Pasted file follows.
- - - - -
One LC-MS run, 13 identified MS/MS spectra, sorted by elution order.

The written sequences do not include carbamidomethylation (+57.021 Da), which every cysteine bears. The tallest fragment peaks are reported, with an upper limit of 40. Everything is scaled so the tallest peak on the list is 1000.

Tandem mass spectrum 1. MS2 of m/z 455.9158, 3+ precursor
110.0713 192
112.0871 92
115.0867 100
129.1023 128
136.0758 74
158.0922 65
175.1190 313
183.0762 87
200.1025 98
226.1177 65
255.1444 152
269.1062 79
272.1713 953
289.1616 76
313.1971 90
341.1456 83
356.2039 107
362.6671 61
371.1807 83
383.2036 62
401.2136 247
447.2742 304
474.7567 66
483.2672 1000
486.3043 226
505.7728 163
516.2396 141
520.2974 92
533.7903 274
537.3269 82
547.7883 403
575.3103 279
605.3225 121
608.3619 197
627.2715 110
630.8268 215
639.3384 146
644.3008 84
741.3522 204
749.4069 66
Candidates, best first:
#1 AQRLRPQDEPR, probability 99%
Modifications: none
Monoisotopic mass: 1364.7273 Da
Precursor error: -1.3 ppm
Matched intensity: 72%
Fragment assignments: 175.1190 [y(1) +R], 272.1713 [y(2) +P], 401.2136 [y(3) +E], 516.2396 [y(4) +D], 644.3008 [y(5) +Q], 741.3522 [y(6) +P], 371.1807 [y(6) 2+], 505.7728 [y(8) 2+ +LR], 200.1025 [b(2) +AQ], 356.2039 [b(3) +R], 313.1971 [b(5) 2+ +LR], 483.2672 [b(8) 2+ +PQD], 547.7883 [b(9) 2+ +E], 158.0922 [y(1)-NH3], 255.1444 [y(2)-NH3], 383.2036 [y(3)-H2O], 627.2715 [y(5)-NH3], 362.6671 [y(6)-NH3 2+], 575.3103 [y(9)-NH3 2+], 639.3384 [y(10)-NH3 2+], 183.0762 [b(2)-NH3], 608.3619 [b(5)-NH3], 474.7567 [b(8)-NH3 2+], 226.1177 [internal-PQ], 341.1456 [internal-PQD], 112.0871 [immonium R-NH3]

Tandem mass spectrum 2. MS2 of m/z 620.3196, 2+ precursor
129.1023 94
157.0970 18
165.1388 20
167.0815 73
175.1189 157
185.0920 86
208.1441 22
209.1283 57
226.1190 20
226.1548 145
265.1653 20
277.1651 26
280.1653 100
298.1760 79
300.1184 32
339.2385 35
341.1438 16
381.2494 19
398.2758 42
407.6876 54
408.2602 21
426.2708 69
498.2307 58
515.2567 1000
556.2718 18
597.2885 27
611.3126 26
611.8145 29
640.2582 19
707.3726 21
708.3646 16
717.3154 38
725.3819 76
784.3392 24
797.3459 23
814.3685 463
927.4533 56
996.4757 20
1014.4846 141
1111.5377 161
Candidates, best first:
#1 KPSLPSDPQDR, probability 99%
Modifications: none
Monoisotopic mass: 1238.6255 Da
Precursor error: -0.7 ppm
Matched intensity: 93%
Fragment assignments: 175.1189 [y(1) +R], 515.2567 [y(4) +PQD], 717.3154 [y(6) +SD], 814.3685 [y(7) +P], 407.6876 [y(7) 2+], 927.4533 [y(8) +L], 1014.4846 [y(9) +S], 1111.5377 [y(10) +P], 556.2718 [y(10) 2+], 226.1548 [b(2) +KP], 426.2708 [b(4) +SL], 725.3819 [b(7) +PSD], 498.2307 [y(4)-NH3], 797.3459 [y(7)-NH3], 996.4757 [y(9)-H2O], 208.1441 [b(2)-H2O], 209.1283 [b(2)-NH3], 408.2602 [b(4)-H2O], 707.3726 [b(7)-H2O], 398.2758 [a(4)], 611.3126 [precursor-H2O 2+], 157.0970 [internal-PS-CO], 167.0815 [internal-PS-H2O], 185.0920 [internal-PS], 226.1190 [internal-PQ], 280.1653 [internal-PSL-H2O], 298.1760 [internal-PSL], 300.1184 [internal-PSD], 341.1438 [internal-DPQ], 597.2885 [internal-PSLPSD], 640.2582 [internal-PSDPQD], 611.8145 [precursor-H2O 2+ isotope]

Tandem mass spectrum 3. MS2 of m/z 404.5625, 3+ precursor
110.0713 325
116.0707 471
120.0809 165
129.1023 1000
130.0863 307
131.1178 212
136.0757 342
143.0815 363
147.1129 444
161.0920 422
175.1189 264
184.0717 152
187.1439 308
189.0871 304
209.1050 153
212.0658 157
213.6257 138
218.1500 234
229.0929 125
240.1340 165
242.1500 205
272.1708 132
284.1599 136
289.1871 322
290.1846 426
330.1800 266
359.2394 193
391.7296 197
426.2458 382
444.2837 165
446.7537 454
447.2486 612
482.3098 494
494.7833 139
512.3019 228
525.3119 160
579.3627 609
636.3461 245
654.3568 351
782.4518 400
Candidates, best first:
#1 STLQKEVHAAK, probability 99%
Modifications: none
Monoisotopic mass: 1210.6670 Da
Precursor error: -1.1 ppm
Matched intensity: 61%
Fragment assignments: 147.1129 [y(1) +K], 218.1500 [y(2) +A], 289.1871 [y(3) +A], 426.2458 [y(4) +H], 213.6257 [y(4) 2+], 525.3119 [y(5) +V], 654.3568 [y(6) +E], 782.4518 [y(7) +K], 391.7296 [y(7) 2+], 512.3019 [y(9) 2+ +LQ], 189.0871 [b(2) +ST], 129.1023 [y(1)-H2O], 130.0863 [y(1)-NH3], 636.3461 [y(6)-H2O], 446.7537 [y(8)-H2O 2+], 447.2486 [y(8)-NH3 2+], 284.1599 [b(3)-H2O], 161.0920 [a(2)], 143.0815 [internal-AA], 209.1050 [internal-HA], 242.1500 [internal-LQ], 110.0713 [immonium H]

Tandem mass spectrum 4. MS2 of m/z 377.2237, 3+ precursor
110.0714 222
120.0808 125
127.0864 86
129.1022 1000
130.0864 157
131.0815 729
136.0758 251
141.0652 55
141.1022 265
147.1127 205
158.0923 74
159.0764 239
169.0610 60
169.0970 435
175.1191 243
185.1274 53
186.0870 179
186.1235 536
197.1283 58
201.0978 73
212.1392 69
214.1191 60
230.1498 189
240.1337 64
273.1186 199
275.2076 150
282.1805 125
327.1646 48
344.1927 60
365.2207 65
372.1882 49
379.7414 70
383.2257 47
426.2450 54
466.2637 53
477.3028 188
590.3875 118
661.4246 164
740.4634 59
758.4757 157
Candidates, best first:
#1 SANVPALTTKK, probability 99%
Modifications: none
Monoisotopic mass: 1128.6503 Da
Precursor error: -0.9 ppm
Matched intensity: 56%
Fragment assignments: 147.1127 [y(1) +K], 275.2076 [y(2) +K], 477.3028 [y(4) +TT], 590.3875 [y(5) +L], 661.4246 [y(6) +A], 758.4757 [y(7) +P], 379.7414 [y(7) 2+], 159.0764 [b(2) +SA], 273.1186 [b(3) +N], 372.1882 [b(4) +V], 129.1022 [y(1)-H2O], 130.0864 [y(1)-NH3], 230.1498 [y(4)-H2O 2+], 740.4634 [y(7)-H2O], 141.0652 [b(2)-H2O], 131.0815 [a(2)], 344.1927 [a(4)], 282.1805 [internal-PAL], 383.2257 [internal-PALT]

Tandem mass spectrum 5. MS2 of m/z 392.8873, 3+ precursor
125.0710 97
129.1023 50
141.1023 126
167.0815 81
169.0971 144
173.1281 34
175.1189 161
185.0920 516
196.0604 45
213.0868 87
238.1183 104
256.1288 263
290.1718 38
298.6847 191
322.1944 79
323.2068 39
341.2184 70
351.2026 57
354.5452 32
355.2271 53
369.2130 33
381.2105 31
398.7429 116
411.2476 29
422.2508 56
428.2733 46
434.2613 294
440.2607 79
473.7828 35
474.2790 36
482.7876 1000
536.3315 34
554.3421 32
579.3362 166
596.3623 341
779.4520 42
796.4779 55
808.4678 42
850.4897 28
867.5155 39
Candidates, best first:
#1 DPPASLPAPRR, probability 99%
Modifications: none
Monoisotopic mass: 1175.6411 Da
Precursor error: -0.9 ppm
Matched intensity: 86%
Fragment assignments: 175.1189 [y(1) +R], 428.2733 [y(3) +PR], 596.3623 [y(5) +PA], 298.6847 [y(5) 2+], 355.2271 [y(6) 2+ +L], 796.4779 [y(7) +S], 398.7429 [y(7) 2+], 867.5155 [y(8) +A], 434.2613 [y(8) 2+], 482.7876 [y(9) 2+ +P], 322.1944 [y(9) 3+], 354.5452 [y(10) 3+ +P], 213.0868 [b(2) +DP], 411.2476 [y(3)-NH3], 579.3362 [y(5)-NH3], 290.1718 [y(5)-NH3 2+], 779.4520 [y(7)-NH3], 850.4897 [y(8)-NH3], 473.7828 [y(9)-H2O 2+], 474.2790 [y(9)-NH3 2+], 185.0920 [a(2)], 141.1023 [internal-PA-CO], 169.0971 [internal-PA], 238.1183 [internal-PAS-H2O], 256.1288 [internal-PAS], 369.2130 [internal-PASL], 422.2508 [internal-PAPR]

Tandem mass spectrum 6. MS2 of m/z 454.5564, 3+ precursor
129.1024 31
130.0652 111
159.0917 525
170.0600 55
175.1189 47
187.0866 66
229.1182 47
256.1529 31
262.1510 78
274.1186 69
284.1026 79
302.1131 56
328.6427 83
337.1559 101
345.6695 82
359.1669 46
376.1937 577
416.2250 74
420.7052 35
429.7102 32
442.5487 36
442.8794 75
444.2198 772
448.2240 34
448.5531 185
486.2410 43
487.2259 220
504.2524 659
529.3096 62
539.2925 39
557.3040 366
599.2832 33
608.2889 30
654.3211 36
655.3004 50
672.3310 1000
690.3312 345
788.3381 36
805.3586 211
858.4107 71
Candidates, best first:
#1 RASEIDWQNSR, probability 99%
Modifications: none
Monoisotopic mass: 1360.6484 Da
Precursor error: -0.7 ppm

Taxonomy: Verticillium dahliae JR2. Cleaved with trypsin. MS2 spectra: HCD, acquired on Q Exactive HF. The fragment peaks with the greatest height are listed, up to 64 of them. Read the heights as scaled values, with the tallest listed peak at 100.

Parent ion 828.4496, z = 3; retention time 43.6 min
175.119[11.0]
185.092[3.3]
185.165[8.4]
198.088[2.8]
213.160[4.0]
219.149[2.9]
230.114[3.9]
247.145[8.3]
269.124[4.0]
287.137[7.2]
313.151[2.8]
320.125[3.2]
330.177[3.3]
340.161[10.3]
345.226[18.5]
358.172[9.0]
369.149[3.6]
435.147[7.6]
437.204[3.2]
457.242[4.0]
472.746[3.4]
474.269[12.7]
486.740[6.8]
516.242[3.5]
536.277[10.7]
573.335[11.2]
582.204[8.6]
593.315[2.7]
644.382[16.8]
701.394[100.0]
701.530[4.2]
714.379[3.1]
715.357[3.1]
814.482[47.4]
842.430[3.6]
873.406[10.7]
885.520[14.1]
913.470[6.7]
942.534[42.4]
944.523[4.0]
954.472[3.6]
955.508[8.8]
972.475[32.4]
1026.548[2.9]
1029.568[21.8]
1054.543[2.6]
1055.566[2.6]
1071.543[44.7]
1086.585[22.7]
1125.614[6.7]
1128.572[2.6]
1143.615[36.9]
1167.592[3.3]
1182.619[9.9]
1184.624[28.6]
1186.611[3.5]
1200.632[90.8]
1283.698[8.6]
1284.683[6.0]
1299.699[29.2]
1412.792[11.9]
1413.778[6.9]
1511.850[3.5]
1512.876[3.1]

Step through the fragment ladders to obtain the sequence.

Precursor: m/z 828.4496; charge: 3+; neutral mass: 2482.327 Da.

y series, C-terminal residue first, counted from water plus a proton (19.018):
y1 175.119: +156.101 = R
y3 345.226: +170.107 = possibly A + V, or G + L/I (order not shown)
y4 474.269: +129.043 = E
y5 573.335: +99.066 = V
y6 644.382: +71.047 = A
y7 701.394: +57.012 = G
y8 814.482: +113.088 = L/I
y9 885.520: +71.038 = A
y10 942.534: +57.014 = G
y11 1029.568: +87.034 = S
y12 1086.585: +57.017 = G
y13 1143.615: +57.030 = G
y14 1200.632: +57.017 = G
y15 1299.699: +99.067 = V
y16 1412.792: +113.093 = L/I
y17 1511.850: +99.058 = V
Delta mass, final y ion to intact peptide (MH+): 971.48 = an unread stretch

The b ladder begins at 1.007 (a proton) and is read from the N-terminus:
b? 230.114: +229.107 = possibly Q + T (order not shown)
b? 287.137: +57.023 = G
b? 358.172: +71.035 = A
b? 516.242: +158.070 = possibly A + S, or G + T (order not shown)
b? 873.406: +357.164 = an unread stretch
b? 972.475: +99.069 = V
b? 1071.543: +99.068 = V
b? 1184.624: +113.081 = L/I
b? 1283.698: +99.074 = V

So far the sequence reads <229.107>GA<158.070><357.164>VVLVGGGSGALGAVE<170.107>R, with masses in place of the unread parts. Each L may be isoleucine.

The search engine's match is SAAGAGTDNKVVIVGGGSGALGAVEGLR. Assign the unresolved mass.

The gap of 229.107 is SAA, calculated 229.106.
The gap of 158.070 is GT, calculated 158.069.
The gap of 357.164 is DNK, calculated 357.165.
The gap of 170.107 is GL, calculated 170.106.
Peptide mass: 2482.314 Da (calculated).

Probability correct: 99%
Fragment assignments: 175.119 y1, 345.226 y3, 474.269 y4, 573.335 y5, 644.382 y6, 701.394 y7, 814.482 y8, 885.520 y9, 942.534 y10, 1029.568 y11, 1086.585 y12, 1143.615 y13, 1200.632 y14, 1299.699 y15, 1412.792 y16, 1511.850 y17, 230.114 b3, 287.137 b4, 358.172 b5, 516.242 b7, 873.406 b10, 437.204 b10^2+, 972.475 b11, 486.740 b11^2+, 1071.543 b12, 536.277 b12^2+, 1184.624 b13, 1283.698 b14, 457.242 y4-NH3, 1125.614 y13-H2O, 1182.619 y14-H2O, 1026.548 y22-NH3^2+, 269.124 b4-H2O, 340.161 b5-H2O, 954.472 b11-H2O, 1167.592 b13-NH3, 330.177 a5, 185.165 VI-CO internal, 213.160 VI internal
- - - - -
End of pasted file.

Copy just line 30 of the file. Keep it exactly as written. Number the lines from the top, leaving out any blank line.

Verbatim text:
516.2396 141